Telecom Operators

Three UK disapproves of Ofcom’s spectrum auction announcement

The UK’s telecom regulator Ofcom announced that later this year it will auction licenses to use 190 MHz of spectrum in two frequency bands, to increase the airwaves available for mobile devices by almost one third. Ofcom said it is helping meet strong demand by releasing extra spectrum, allowing mobile operators to increase their networks’ capacity.

However, UK operator Three publicly disapproved of Ofcom’s announcement in a statement, saying Ofcom’s proposal is “a kick in the teeth for all consumers and in particular for the near-200,000 people who signed up to the ‘Make the Air Fair’ campaign.”

Three launched the campaign in late 2016 calling on consumers to help it fight for a 30 percent spectrum cap before the spectrum auction. The campaign aimed to tackle rival operator BT/EE’s alleged “spectrum dominance”. BT/EE own more than 40 percent of the UK’s available spectrum, and Three has expressed concern that the upcoming auction will enable the two operators to gain more spectrum, thus increasing their dominance.

“By making decisions that increase the dominance of the largest operators, Ofcom is damaging competition, restricting choice and pushing prices up for the very consumers that it is meant to protect,” said Three’s statement. “The mobile market is imbalanced and failing customers. Ofcom has shown little interest in tackling the problem. We will consider our response as a matter of urgency.”

40 MHz of spectrum will be auctioned in the 2.3GHz band by Ofcom. This band is already supported by mobile devices from manufacturers such as Apple and Samsung. These airwaves could be used immediately after release to provide extra capacity, meaning faster downloads and internet browsing for mobile users, according to Ofcom.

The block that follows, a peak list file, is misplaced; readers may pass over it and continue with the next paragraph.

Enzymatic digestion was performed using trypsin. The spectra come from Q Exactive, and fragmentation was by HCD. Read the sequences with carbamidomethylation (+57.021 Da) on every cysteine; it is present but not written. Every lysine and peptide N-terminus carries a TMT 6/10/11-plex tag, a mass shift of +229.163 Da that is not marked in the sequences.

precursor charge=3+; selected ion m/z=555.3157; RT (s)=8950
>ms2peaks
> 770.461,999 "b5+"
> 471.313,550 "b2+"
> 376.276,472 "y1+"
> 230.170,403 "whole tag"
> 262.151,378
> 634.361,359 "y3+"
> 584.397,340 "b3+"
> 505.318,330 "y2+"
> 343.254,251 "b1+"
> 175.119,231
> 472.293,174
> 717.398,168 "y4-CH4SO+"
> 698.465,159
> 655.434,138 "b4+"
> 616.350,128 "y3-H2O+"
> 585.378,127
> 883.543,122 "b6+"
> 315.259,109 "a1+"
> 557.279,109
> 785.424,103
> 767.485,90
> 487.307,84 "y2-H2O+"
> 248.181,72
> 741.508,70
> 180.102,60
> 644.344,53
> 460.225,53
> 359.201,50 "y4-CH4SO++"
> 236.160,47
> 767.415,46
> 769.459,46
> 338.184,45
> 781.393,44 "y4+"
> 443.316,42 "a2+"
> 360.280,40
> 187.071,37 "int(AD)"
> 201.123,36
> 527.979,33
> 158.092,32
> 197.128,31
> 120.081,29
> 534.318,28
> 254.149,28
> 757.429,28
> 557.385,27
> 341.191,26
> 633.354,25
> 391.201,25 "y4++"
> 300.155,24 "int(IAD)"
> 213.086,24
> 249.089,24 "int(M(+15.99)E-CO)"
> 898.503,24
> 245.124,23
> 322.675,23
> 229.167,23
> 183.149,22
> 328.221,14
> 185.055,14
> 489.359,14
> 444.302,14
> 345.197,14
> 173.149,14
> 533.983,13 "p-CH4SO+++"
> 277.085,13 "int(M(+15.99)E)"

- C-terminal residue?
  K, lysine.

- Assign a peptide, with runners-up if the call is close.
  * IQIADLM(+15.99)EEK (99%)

In addition, 150 MHz of spectrum will be auctioned in the 3.4GHz band. These airwaves are not compatible with most current mobile devices, but are expected to be usable by future phones and tablets. The 3.4GHz band has been identified as central to the rollout of 5G mobile across Europe.

Ofcom has expressed its intention to reduce BT/EE’s overall share of mobile spectrum by imposing two different restrictions on bidders: “These will limit the amount of spectrum operators can win in the 2.3GHz band; and place overall limits on the spectrum an operator can win across the 2.3GHz and 3.4GHz bands in aggregate,” said the regulator in a statement.

Ofcom said it will place a cap of 255 MHz on the “immediately useable” spectrum that any one operator can hold as a result of the auction. This cap means BT/EE will not be able to bid for spectrum in the 2.3GHz band. In addition, Ofcom will place a new, additional cap of 340 MHz on the overallamount of mobile spectrum a single operator can hold as a result of the auction. This cap amounts to 37 percent of all mobile spectrum expected to be useable in 2020, which includes not only the spectrum available in this auction but also the 700MHz band.

“Taken together, the effect of the caps will be to reduce BT/EE’s overall share of mobile spectrum; the company can win a maximum 85 MHz of new spectrum in the 3.4GHz band,” said Ofcom. “The overall cap also means that Vodafone could gain a maximum 160 MHz of spectrum across both the 2.3GHz and 3.4GHz bands.”

Philip Marnick, Ofcom’s Spectrum Group Director, said: “Spectrum is a vital resource that fuels the UK’s economy. We’ve designed this auction to ensure that people and businesses continue to benefit from strong competition for mobile services.”

Marnick added: “We want to see this spectrum in use as soon as possible. With smartphones and tablets using even more data, people need a choice of fast and reliable mobile networks. These new airwaves will support better services for mobile users, and allow operators to innovate and build for the future.”